Local students debate state issues during annual ‘Senator for a Day’ program
On Thursday, May 8, more than 80 students representing 11 local high schools converged on Penn State’s Schuylkill Campus to debate mock legislation, which mirror similar proposals currently being debated in Harrisburg.
The students grasp the concepts pretty quickly and run with it in their debates. By the end of the program, every student is jumping into the discussion and offering their opinion why a proposal is a good or bad idea.
For four hours, students turned into Senators and experienced first-hand how the inner workings of the legislative process works. The students, or Senators, were split into four separate committees – Education, Finance, State Government and Transportation – to consider and debate two bills in each committee. Legislation considered by the “Senators” included drug testing for welfare benefits, a plan to sell off the state-owned liquor stores, banning cell phones while driving along with several other proposals.
Similar to the state legislature, bills that cleared each committee were then discussed before the full “Senate.”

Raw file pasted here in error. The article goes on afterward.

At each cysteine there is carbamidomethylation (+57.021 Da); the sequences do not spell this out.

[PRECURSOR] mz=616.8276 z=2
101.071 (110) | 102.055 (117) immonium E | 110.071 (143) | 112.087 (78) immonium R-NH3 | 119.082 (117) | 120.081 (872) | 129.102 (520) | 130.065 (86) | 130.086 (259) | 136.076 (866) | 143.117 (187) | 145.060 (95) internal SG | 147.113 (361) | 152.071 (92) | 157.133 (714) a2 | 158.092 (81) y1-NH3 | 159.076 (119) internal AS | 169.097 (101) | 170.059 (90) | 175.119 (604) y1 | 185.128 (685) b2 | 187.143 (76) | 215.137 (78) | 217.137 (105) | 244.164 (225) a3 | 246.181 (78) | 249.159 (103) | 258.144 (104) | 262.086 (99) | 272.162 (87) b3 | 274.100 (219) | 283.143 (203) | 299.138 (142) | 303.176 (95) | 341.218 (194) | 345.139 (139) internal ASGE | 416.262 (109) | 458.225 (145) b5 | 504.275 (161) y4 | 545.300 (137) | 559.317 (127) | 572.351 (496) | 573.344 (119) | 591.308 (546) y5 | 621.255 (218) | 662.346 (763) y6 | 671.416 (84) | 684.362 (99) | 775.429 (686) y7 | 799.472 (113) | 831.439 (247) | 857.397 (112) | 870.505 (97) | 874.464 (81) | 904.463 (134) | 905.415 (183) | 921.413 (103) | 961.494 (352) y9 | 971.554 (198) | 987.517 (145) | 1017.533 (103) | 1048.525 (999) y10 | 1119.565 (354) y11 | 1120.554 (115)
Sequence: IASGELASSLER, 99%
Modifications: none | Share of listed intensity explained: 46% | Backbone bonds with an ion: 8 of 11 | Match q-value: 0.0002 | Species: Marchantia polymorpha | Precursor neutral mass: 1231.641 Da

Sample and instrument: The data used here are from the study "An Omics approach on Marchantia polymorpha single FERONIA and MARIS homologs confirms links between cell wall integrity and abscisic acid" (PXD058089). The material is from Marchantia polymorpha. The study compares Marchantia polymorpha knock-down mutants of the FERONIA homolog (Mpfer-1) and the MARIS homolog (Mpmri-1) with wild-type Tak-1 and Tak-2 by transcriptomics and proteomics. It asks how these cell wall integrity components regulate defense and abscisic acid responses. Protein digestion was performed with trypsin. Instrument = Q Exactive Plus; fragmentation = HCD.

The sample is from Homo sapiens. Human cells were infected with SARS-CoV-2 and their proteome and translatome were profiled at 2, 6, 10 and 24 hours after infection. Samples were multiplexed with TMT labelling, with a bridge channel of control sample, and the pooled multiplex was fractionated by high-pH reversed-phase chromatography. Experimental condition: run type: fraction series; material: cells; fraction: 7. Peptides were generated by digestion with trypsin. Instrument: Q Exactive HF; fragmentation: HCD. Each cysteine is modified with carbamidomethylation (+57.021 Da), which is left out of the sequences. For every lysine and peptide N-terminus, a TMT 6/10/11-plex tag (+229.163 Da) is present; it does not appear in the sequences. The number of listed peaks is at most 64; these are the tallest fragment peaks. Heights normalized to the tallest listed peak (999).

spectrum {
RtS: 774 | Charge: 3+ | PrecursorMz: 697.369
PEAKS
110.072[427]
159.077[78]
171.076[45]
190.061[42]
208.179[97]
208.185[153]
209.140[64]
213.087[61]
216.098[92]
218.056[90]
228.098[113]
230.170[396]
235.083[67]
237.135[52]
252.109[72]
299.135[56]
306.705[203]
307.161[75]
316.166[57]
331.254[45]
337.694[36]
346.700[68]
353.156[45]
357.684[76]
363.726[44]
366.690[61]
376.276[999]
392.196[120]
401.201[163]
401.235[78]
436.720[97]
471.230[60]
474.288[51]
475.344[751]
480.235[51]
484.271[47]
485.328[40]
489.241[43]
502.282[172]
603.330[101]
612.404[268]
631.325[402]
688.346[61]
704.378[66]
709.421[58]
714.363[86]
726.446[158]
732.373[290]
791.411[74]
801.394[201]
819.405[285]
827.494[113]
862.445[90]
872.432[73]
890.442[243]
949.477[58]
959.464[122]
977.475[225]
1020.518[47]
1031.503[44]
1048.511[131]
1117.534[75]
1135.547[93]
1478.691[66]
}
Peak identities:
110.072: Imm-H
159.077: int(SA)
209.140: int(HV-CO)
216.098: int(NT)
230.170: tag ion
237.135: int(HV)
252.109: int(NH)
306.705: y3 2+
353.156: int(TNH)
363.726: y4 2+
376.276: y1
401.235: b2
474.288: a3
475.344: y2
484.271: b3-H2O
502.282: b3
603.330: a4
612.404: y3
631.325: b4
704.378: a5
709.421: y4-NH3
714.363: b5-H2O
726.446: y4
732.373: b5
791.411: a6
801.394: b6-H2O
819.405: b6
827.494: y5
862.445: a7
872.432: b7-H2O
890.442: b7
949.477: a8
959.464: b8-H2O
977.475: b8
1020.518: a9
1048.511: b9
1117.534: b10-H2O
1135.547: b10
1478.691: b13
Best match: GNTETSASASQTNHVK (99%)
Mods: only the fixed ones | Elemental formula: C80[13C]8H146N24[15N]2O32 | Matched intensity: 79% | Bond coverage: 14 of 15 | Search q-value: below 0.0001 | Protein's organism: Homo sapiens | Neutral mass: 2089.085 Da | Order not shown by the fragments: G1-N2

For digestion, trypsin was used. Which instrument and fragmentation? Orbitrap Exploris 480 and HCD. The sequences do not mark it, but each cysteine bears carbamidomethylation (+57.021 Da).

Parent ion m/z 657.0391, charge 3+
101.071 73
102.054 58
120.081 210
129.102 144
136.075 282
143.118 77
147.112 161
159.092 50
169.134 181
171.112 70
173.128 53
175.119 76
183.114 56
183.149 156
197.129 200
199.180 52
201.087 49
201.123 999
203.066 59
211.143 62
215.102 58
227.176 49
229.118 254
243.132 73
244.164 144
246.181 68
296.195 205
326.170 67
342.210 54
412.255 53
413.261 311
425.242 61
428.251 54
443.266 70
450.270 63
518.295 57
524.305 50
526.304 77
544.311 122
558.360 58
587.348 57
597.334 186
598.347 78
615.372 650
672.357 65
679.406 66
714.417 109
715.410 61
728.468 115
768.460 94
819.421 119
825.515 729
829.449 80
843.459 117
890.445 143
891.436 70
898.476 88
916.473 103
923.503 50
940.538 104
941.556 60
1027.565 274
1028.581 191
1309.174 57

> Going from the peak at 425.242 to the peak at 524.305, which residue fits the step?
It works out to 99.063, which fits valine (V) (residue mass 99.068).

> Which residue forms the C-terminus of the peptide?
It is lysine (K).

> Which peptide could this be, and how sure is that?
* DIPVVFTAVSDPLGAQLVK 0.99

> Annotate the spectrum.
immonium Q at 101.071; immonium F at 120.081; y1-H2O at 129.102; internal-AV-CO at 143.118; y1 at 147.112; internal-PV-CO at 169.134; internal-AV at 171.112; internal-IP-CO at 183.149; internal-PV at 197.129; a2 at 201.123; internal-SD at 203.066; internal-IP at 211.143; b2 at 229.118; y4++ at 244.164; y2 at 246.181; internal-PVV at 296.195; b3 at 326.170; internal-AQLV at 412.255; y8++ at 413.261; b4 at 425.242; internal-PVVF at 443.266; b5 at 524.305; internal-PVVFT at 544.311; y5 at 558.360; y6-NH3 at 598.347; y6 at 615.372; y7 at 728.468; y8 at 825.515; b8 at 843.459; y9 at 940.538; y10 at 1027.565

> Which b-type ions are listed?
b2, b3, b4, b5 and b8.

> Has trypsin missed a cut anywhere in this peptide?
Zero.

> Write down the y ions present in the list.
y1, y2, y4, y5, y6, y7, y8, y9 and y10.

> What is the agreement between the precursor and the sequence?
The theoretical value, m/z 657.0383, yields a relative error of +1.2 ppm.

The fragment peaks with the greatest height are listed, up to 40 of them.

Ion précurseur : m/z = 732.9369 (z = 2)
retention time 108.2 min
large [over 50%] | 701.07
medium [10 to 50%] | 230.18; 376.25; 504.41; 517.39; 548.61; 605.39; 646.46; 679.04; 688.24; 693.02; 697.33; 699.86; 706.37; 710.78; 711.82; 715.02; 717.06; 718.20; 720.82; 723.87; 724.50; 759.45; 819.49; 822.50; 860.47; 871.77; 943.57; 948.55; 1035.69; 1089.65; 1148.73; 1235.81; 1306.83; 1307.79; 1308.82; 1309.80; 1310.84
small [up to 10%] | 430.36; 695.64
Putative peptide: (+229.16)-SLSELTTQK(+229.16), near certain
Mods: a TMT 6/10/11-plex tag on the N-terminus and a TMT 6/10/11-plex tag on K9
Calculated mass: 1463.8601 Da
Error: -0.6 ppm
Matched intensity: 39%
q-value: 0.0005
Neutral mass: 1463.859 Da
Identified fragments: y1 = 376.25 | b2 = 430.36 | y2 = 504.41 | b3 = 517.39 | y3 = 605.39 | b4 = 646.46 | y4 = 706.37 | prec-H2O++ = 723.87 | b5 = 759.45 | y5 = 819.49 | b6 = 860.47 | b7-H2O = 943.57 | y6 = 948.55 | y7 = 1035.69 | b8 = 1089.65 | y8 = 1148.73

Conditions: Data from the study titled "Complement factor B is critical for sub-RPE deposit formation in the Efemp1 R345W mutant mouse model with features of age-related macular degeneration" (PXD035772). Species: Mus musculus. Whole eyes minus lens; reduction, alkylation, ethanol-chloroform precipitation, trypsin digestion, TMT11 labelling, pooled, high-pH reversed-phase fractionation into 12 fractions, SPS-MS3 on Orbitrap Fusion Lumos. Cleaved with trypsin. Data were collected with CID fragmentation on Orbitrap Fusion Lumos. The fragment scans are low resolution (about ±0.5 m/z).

The most contentious debate centered on school bus seat belts. The proposal the students approved in the Education Committee would require only smaller buses to be equipped with seat belts. The bill was overwhelmingly rejected during the final vote, but not without an intense debate. During the debate for school property tax elimination, many students referenced the burden on their parents and fear of property taxes when they are ready to purchase a home.
I’m encouraged each year with how fast the students can form an opinion on issues. Many of the key debate points are the exact same points made in Harrisburg on these reform measures.
Also on hand were Representative Jerry Knowles (R-124) and Schuylkill County Commissioner Gary Hess.
2014 Senator for a Day – Berks